Haggis actually tastes wonderful but I no longer eat the real stuff because of the disgusting ingredients though the vegetarian ones aren't bad at all. Tripe was the Scottish dish I just couldn't put in my mouth.

    love
    Rosie
    [This Message was Edited on 11/24/2007]
    [This Message was Edited on 11/24/2007]
  4. rockgor

    rockgor Well-Known Member

    Molly, I think everybody has a knack for something. Baking cakes or whistling tunes or making money. My knack was a good memory (which was handy when I was a schoolboy), but I don't remember much anymore w/ Alzheimer's closing in.

    Rosie, carnitas is roast pork Mexican style. Very tasty. They use tripe in their menudo soup/stew which is often claimed to be helpful to sufferers of hangovers.

    Does "hangover" have the same meaning in Scotland: too much liquor the night before?

    Ha det bra

    Rock
  5. Rosiebud

    Rosiebud New Member

    hangover the same meaning over here - I save mine for xmas and special occassions as the dreaded drink just kills me now.

    Mexican tripe - now there's a thing, I thought it was only the Scots who ate such disgusting stuff, even the texture, the look of it - aaaaaaagh!!!

    I'm a good singer, that's my specialty but too shy to sing in front of anyone - but I enjoy it myself.

    Rosie
  6. rockgor

    rockgor Well-Known Member

    Wish I could sing. Can you sing Scotland, the Brave; Star O Robbie Burns; A Scottish Soldier; The Northern Lights of Old Aberdeen?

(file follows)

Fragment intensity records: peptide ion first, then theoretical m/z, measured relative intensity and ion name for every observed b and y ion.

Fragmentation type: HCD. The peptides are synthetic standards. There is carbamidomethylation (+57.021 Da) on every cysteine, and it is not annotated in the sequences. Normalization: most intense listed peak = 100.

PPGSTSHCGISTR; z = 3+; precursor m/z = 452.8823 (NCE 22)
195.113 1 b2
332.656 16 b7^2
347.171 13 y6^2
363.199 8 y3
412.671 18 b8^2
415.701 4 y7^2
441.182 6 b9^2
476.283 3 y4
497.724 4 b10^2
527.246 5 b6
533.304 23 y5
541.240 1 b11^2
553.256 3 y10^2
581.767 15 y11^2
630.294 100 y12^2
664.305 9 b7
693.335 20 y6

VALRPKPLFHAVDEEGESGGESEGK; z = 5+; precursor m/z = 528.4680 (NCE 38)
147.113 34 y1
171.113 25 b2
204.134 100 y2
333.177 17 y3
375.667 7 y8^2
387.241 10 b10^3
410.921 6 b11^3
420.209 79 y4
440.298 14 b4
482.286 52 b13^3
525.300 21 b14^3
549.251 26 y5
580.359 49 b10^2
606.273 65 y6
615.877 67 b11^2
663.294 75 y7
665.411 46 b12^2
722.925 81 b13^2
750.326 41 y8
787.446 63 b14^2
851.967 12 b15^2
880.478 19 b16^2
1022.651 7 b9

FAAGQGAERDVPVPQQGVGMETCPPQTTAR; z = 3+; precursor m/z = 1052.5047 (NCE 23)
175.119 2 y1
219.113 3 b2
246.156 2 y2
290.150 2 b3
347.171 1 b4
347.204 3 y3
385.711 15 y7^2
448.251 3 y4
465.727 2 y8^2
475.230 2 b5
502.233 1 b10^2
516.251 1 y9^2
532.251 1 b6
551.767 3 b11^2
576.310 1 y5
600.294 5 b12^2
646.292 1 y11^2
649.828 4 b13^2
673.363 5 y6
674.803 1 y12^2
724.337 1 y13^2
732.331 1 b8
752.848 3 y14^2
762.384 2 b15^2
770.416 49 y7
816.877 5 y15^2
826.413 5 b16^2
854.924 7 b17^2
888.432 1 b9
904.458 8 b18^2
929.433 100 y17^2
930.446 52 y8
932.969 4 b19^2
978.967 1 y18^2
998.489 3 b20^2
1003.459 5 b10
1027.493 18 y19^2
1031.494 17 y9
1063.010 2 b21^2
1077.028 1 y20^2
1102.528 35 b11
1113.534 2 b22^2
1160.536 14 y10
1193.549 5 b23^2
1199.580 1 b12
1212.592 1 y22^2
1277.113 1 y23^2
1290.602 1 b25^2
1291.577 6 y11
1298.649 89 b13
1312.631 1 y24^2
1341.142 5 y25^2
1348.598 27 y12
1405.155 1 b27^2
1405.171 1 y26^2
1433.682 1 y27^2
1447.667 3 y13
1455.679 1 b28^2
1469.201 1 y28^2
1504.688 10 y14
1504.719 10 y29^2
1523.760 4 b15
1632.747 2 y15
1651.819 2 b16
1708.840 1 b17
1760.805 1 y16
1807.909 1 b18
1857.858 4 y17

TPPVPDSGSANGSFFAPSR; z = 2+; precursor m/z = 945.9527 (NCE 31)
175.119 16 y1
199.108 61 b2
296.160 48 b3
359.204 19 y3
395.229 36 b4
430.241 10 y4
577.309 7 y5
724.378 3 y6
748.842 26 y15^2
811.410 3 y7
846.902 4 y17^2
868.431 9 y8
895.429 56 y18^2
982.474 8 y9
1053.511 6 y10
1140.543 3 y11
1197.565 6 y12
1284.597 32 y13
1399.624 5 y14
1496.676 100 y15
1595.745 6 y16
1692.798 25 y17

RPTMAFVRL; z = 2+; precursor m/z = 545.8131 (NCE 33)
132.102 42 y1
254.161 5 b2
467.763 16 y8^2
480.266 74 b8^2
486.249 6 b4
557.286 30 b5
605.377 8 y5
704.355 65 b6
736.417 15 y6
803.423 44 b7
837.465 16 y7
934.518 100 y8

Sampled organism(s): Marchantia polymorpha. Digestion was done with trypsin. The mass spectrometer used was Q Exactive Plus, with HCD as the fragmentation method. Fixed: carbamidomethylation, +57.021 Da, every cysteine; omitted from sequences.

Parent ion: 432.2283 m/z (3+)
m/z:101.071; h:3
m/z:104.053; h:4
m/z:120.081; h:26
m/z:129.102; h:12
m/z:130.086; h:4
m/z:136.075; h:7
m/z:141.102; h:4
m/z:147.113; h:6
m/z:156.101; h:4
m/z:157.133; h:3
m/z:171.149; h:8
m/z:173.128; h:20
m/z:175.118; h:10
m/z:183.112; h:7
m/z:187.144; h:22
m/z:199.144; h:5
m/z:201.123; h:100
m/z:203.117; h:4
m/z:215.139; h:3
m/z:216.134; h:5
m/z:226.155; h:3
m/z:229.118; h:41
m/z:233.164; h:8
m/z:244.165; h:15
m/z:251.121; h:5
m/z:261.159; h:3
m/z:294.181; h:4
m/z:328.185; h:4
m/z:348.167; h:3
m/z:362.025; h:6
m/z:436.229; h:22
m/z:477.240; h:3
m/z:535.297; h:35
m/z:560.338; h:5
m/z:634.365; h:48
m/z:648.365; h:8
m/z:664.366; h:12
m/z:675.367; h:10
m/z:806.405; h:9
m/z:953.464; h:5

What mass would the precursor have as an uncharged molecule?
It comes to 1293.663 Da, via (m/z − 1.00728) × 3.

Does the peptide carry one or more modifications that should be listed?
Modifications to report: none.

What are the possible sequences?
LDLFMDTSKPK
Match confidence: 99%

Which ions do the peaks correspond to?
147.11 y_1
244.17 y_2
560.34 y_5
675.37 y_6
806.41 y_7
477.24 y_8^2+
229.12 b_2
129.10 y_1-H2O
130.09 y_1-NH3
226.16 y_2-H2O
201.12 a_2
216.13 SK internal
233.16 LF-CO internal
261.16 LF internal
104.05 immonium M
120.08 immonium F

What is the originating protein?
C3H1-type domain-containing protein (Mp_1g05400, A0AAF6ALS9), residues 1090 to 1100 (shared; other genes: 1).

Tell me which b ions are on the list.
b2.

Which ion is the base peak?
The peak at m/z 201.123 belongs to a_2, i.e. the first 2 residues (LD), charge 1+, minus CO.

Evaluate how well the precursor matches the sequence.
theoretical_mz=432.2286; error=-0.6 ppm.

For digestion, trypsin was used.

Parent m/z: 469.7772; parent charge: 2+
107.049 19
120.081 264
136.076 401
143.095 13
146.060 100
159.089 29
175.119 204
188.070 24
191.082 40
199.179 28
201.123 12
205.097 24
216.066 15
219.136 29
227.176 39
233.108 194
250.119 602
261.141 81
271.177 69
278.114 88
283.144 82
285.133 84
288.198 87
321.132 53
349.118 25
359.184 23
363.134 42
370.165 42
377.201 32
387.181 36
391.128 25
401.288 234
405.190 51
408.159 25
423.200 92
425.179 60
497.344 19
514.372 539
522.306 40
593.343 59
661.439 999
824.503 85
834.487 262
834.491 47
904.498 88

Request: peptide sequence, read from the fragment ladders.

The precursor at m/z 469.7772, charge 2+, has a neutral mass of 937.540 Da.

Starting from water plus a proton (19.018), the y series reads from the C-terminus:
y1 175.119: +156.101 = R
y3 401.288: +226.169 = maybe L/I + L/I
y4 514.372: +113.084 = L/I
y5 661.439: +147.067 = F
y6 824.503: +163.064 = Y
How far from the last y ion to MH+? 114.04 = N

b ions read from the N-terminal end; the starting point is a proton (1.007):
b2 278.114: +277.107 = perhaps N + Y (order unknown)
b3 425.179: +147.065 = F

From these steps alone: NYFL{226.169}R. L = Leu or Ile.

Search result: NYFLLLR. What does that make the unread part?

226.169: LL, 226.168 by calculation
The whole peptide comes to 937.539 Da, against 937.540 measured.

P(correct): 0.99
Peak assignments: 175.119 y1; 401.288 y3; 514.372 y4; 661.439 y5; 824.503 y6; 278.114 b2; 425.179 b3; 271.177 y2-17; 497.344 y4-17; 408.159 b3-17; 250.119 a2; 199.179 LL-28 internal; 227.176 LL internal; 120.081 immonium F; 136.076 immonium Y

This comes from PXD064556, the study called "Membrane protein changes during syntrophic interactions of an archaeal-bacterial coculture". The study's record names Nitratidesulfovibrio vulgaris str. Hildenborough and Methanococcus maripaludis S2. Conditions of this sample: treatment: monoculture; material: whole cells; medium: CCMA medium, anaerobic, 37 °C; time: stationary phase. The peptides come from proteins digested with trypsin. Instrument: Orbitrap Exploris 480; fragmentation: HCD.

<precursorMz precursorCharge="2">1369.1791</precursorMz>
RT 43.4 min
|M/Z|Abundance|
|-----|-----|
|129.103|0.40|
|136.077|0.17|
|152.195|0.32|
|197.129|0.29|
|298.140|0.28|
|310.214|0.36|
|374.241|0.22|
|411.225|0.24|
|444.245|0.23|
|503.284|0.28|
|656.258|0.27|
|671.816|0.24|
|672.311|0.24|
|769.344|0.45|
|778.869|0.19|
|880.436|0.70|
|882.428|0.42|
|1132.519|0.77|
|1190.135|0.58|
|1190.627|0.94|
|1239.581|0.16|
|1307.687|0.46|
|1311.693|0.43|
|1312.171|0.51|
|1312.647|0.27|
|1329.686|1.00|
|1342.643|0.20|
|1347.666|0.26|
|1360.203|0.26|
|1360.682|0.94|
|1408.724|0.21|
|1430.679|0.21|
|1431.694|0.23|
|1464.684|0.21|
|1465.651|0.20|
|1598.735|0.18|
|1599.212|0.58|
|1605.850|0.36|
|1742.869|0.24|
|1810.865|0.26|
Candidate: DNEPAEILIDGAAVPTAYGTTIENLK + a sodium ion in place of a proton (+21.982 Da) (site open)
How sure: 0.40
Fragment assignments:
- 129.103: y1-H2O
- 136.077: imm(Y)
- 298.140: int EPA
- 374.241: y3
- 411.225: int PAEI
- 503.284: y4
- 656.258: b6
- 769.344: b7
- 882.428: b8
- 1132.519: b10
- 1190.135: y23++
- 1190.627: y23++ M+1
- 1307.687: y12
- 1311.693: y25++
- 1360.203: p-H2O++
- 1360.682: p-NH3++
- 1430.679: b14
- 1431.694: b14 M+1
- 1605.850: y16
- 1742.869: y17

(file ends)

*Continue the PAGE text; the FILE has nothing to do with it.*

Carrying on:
My brother and I love the music of the isles. He says it must be genetic w/ ancestors from Scotland, Ireland, England and Wales.

    Hoots

    Rock
  7. Rosiebud

    Rosiebud New Member

    I can sing all those songs but my favourite Scottish song is Jock O Hazeldean - a ballad by Sir Walter Scott about a young girl being forced into a marriage but she runs away with Jock - it's lovely.

    My son Reni's band is using old Scottish poems and putting them to black metal music - he's really into castles and history.

    love
    Rosie
  8. rockgor

    rockgor Well-Known Member

    Never heard of Jock O Hazeldedan. And I have hundreds of records and CDs of Scottish/Irish, etc. music. I will keep my eye open for it.

    I wish you could find the Merrick castle in Wales. I've looked in books and on the net, and I couldn't find it. Altho I saw a picture of it taken in 1901. It's supposed to be about a thousand years old.

    Possibly it has some other name. About 20 years ago there were still some Barons Merrick listed in Debrett's peerage.

    Rock
  9. Rosiebud

    Rosiebud New Member

    I've sent a couple of emails out to the Welsh tourist board and an historic place in Wales - see what they say - there are a couple of others I can try if they dont know.